Border Patrol Stops
In late 2003 the U.S. Customs and Border Protection division of the Department of Homeland Security began traffic “checkpoints” on I-91 south of White River Junction. The purpose is to prevent terrorists from entering the country.
At first the stops operated only on weekends. They were termed "temporary." Then operations expanded throughout the weekend, then ‘round-the-clock, every day. Recently the frequency has been reduced, as agents have been needed in other parts of the country. They appear to have started up again, however.
The ACLU-Vermont has received numerous inquiries about the stops. Most travelers -- Vermonters and visitors alike -- are incensed at this intrusion into their lives. Everyone is made to feel a suspect. Citizens should not have to prove their innocence to government officials.
Security experts call stops such as these "security theater." The stops may make some people feel safer, but the stops are ineffective as a tool to stop terrorists. The reason is obvious. Any serious terrorist would know to avoid the I-91 stop by getting off the highway at White River and taking secondary roads.
The Border Patrol reports that arrests have been made at the stops. But the arrests have been for relatively minor immigration violations, not terrorist activities, and drug violations. (On the absurd end: One person was apparently cited for a windshield violation; she had hung a keepsake from her rearview mirror, which is illegal.)
Almost everyone -- even drivers supporting the stops -- have asked if the stops are legal. They are. The Border Patrol has the authority to operate stops within 100 miles, as the crow flies, of an international border. The White River stop is 97 miles from Canada.
While the stops themselves are legal, the legality of certain practices that Border Patrol officers can use at the stops is not as clear. What questions, and how many, can officers ask? Can officers search a car? Can officers arrest someone for a criminal offense that has nothing to do with immigration control? Can officers "profile" people of a certain race or ethnicity and interrogate them more extensively than others?
These are tricky questions. Answers have come largely through court cases rather than statutes. For the most part:
- Officers have broad discretion in the questions they ask, and who they single out for lengthy interrogation and verification of citizenship.
- Officers generally can only search cars if they have a warrant, or have probable cause to believe someone in the car is in violation of a law. Officers may, however, do a visual search of a car by looking in the windows. It is only at checkpoints at the border, or their "functional equivalent" near the border, where officers have virtually unlimited power to do searches.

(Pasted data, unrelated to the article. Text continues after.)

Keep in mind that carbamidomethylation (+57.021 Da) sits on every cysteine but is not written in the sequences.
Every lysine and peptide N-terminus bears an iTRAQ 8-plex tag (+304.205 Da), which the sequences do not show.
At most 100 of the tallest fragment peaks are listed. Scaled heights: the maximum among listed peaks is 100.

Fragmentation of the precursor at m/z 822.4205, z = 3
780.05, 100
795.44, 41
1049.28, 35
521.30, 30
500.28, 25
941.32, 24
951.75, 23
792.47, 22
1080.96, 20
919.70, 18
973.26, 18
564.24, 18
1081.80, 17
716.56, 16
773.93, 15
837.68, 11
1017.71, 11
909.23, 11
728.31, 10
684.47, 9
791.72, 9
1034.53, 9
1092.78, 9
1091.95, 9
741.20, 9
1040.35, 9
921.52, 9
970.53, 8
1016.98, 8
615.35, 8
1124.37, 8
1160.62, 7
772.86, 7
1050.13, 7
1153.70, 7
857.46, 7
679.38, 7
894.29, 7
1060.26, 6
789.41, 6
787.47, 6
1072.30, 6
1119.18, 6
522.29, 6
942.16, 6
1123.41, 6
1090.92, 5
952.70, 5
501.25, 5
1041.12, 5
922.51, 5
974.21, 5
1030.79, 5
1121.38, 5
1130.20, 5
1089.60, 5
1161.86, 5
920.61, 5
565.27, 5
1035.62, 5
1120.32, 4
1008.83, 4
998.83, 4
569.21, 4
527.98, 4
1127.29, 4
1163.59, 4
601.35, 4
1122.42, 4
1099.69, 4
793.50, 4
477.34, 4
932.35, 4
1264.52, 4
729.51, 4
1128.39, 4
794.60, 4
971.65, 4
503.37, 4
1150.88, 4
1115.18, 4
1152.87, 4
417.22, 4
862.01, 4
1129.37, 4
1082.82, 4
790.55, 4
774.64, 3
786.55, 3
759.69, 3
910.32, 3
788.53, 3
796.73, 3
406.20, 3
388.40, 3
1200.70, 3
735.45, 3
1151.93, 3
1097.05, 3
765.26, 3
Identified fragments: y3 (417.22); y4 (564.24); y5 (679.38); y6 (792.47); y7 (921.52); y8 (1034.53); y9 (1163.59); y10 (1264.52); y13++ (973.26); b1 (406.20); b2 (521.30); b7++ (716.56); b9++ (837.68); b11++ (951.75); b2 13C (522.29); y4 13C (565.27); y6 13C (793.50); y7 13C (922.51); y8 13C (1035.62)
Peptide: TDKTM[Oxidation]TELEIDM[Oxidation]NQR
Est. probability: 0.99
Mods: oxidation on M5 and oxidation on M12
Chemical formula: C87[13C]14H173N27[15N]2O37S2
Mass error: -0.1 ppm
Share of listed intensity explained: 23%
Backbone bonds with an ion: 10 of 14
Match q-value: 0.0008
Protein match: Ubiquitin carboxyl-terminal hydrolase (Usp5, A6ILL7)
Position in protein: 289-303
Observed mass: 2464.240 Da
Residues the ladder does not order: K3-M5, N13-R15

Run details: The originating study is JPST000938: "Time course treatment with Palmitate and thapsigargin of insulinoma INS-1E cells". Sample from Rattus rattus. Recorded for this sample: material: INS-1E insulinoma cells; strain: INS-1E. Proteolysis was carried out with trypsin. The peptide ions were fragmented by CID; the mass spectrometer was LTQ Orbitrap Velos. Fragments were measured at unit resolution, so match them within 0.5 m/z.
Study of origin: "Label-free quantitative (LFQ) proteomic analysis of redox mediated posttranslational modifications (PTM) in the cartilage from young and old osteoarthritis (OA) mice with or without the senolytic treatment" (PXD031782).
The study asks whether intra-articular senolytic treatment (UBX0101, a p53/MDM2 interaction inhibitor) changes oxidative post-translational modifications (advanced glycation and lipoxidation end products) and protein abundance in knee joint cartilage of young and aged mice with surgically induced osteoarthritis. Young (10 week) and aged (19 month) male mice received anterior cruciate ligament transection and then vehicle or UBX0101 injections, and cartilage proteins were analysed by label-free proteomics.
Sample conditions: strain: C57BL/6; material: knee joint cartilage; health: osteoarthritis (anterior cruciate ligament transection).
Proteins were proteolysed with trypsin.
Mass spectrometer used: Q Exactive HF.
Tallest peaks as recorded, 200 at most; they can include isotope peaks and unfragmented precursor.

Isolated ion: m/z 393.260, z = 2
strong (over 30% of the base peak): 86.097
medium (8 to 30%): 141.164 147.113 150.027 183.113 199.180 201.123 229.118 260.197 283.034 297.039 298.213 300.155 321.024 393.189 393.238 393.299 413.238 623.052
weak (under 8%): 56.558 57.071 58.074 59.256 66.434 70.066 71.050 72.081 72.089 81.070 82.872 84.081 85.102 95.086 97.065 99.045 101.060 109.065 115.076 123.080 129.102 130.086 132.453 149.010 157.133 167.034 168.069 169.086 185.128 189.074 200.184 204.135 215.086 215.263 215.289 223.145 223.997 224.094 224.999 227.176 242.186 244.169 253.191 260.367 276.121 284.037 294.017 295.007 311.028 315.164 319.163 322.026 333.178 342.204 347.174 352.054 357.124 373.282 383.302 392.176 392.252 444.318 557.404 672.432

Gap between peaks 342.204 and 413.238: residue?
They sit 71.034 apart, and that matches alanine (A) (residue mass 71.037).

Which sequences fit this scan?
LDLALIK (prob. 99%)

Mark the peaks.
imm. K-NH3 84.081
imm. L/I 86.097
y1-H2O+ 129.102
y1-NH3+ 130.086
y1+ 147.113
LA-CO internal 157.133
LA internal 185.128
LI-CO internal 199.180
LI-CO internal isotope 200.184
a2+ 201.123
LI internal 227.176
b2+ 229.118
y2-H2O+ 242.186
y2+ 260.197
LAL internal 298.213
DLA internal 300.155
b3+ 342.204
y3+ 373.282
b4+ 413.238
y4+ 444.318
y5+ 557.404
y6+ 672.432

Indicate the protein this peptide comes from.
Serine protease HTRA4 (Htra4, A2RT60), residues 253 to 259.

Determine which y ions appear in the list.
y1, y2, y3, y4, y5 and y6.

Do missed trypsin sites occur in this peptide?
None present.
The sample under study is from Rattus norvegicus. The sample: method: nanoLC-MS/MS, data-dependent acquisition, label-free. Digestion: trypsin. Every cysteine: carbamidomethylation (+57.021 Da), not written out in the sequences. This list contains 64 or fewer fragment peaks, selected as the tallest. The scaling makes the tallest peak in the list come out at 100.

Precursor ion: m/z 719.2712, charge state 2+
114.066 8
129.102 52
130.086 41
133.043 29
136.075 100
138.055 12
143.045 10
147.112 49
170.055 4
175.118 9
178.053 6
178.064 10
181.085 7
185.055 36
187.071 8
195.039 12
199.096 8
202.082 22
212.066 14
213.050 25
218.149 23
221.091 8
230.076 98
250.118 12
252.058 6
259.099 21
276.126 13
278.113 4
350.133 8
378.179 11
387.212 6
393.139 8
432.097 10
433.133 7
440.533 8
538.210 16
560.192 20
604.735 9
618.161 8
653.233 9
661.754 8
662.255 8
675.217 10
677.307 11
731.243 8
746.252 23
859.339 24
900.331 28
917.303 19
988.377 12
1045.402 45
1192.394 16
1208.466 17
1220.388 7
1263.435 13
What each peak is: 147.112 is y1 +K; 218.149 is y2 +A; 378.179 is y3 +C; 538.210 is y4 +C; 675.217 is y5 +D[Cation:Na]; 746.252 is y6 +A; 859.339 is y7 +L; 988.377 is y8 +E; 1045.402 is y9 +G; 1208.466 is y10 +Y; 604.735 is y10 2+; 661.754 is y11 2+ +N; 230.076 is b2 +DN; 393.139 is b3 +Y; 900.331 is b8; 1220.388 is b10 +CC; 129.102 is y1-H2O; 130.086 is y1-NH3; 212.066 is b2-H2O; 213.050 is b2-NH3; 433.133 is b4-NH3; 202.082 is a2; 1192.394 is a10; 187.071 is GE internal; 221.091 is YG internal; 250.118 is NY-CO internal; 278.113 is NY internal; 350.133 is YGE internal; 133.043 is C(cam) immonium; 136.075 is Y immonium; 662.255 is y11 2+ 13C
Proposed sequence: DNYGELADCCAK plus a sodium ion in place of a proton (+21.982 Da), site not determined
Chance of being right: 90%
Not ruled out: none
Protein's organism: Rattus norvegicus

- Officers may make arrests for offenses other than immigration law violations. They must follow usual procedures concerning reasonable suspicion and probable cause.
- The Border Patrol once proposed upgrading the stop from "temporary" to "permanent" status, though a $9-million construction project. The difference in status is important. An upgrade could result in a change in the legal status of the stop, giving the Border Patrol broader authority. So far, the proposal has not moved forward -- despite encouragement from Vermont Gov. James Douglas that the project could represent an economic boost to the region.
Many of the complaints received by the ACLU concern allegations of racial profiling. The Border Patrol has denied that racial profiling is occurring, but anecdotally it appears that Caucasians of European descent are rarely detained for extensive questioning, while people of color, Hispanics, Middle Easterners, and Asians are singled out. Op-ed pieces that have appeared in The Boston Globe and other papers have termed the I-91 stop “The Whiteness Checkpoint.”
Here are some things you can do to oppose the stops:
- We would like to hear from people who have passed through the stops and have been asked more than one or two perfunctory questions. Please e-mail us at email@example.com. Include the approximate date and time of the stop, the questions you were asked and the length of the questioning, your race or ethnicity, and the names of any officers you may remember. Gathering additional data will help us in analyzing the situation, and possibly bringing litigation.
- The Department of Homeland Security has an officer for civil rights and civil liberties who receives complaints about civil liberties violations. The process for filing a complaint is described at the Department of Homeland Security Web site. The contact information is:
Daniel W. Sutherland
Officer for Civil Rights and Civil Liberties
U.S. Department of Homeland Security
Washington , D.C. 20528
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